How they work: I bonds are designed to keep pace with rising prices by paying a composite interest rate that’s made up of two parts: an underlying fixed rate and an inflation-adjusted variable rate. The variable interest portion is tied to the CPI rate and rises and falls during the life of the bond to keep pace with prices. The fixed rate portion remains unchanged for the life of the I bond. This rate changes semiannually, on May 1 and Nov. 1, for newly issued bonds. Currently, I bonds are paying a composite rate of 5.64 percent. On Nov. 1, the underlying fixed rate was set at 0.70 percent, and the semiannual inflation rate was set at 4.92 percent. These rates will change again on May 1.
Who they’re good for: Retirees who already have a hefty nest egg and therefore don’t need as much growth should look to I bonds.
Liquidity: Not good. You cannot redeem I bonds for 12 months, and if you sell before five years you’ll forfeit interest from the three most recent months. To avoid penalties, you must wait five years to cash out.
Pros: Safety and inflation protection. Generally, bonds won’t pay you the handsome returns of stocks, but the principal is guaranteed. They’re also exempt from state and local taxes, and investors can defer what they owe in federal taxes until they cash them in.
Cons: Limited growth… Even though you beat inflation, I bonds generally won’t have the kind of growth as riskier investments. Lack of liquidity is also a negative.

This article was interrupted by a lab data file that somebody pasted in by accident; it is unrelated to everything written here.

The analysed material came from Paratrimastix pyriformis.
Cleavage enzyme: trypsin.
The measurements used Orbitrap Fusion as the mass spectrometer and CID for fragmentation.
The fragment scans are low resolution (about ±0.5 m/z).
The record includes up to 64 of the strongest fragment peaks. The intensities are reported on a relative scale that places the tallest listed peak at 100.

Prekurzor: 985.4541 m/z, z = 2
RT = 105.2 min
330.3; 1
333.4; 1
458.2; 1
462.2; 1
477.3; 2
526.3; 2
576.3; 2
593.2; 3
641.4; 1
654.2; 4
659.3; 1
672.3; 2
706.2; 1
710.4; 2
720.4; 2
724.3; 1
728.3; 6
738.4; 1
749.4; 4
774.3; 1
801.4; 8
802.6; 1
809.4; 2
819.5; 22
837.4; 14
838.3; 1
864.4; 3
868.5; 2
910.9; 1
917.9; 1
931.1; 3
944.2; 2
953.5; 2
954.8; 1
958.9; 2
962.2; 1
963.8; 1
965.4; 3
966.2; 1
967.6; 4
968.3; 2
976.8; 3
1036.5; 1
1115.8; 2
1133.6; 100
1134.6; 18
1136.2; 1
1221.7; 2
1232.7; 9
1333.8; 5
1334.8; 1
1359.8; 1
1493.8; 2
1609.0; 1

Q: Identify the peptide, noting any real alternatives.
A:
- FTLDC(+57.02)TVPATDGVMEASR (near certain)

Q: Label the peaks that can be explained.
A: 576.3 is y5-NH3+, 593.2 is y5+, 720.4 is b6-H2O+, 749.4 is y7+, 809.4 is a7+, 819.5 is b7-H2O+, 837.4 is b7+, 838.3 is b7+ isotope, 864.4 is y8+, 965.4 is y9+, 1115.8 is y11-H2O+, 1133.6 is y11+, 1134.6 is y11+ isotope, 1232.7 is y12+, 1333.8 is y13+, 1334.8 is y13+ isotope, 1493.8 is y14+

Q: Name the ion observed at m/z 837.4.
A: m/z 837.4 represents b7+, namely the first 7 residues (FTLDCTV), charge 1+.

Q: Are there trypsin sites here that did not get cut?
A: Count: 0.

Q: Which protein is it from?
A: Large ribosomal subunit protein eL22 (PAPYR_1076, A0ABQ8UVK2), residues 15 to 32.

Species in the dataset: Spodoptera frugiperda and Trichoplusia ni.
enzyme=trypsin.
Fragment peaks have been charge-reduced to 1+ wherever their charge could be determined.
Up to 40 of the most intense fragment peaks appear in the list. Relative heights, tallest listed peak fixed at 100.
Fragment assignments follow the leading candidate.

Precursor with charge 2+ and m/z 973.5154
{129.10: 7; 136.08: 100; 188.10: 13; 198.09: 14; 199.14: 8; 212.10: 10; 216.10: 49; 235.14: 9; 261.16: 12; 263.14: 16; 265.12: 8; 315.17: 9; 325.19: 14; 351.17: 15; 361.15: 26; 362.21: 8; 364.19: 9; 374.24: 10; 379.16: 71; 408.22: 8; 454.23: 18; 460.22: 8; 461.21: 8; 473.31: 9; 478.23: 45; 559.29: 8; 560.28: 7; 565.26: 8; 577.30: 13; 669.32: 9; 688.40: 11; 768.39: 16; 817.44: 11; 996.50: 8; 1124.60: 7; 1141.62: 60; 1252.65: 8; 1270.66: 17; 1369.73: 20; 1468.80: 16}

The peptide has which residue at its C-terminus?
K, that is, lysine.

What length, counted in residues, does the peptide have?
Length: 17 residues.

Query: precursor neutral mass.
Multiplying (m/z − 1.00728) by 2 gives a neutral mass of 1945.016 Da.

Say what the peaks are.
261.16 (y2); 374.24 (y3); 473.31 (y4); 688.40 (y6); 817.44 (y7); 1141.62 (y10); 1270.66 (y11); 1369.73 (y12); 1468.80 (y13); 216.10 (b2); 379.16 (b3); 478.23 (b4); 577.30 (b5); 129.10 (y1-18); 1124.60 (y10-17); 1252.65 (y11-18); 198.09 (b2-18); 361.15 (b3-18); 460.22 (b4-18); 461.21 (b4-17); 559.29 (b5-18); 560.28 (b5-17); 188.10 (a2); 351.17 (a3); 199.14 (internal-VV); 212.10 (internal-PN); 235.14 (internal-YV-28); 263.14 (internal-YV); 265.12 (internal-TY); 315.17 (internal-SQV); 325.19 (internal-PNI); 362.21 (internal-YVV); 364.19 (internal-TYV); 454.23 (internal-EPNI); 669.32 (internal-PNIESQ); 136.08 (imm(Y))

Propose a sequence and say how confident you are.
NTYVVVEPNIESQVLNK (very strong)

3. Dividend-Rich Stocks
How they work: As a rule, public companies either reinvest earnings or pass them along to shareholders as dividends. For beating inflation, the second variety is hard to beat: Dividend-rich stocks provide income, but unlike fixed-income investments, they have the potential for capital growth as well. Large, established stocks, such as those in the Standard & Poor’s 500, have a greater likelihood of offering dividends. Those paying the highest dividends are generally found in such sectors as industrials, utilities, financial services, pharmaceuticals and consumer staples.
Who they’re good for: Most retirees need the potential growth of equities, whether they pay dividends or not. But as seniors leave the work force, the added bonus of dividends is a smart choice for individuals who will need assets that provide both growth and income.